Allentown Natural Gas Explosion Raises Pipeline Worries

The <"">Allentown Natural Gas Explosion that killed five people is bringing attention to the safety issue with natural gas pipelines. For instance, are materials such as cast iron safe environments through which natural gas should travel?

As we’ve previously reported, the pipe involved in the Allentown Natural Gas Explosion was installed in 1928, making the Dangerous Pipeline 83-years-old. The National Transportation Safety Board (NTSB) has warned in the past that such cast iron pipes are subject to decay and, in some cases, in need of replacement. The federal Pipeline Safety Improvement Act of 2002 envisions replacement of such pipelines with safer materials, such as steel.

The issue of cast iron safety is among the items of concern in the fatal blast, said The Express Times. It seems that the main likely to blame in the explosion is made of cast iron; however, most pipelines in the UGI Utilities system are plastic, according to UGI Utilities Inc. officials, said. Over the weekend, UGI Utilities Inc. said a crack in a section of the 12-inch cast-iron gas main could have caused last week’s blast in Allentown, Pennsylvania, which killed several and destroyed or damaged dozens of properties.

The break was found near West Allen and North 13th streets said The Express Times, which said that forensic testing is being performed on the pipe at a third-party lab.

Meanwhile, U.S. Senator Bob Casey (Democrat-Pennsylvania), wrote to UGA yesterday discussing his concerns about the safety of some 63,000 miles of interstate pipeline operated by UGI and other natural gas companies in Pennsylvania, said The Express Times. In response, UGI President John L. Walsh invited Casey to meet with UGI officials and to discuss current safety policies and programs in place at the utility.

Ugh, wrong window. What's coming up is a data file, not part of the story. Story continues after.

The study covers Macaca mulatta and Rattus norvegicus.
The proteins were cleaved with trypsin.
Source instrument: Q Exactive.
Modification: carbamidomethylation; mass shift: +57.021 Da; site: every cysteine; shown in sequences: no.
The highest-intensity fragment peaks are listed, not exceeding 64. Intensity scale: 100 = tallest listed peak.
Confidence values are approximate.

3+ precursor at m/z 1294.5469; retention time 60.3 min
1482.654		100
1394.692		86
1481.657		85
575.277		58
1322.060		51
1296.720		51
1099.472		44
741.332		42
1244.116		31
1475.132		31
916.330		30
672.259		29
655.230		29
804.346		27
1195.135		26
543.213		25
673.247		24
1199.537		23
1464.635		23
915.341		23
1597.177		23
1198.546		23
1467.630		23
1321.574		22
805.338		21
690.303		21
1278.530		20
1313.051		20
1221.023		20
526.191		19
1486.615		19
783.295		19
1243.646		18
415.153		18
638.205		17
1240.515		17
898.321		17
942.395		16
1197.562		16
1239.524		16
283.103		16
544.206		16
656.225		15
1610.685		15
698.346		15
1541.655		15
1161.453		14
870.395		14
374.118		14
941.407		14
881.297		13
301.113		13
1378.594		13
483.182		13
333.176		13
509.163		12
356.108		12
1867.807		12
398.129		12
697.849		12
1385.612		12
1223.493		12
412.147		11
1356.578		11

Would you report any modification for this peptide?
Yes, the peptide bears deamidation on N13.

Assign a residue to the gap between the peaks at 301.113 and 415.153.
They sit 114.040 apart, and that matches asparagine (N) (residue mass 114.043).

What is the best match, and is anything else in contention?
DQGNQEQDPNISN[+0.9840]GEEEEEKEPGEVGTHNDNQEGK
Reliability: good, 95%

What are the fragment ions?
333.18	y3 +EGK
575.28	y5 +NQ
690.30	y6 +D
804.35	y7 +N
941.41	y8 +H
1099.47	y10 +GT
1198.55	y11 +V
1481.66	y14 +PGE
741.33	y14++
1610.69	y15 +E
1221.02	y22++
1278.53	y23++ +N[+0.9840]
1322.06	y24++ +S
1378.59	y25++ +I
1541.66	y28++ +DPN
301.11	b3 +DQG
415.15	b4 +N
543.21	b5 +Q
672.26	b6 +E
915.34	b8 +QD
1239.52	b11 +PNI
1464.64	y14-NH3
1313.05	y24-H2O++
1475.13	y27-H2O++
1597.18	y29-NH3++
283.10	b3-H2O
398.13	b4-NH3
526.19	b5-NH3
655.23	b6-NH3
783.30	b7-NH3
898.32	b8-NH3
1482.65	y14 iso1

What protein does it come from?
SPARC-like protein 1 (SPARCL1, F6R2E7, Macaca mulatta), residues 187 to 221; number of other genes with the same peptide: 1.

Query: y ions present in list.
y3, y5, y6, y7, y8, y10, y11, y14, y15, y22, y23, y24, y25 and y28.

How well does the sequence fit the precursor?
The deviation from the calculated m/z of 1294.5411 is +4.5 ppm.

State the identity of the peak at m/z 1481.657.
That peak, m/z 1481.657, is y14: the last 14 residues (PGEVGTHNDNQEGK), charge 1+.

In his letter, Casey pointed out that Allentown and other cities could be utilizing pipes that are not only more than a century old and constructed of outdated materials, but that could be dangerous, said The Express Times.

According to Walsh, the utility spends in excess of $20 million annually to replace and upgrade pipelines in southeastern and central Pennsylvania with plastic piping, which is generally installed to remove cast-iron pipes, said The Express Times. “Plastic pipes are the newest technology; they are not prone to some of the corrosion older pipes have,” said UGI spokesman Joseph Swope, quoted The Express Times. “They are considered to be a generally superior technology in most circumstances,” Swope added, noting that cast iron is still called for in some cases due to its longevity.

A duplex was instantly destroyed by last Wednesday’s explosion, which occurred around 10:45 p.m. when a suspected natural gas leak in the 500 Block of North 13th Street ignited, sparking a fire that burned into the morning. According to a Bloomberg report, the pipeline involved in the blast lacked shut-off valves. As a result, the gas feeding the massive fire was not shut off until 3:45 a.m. the next morning, and the fire was brought under control by 4:30 a.m.

According to the Morning Call, the Allentown natural gas explosion killed a couple in their 70s, William and Beatrice Hall, and three generations of one family — Ofelia Ben, 69; Catherine Cruz, 16; and 4-month-old Matthew Cruz. Eight homes were destroyed, and 47 other properties were damaged.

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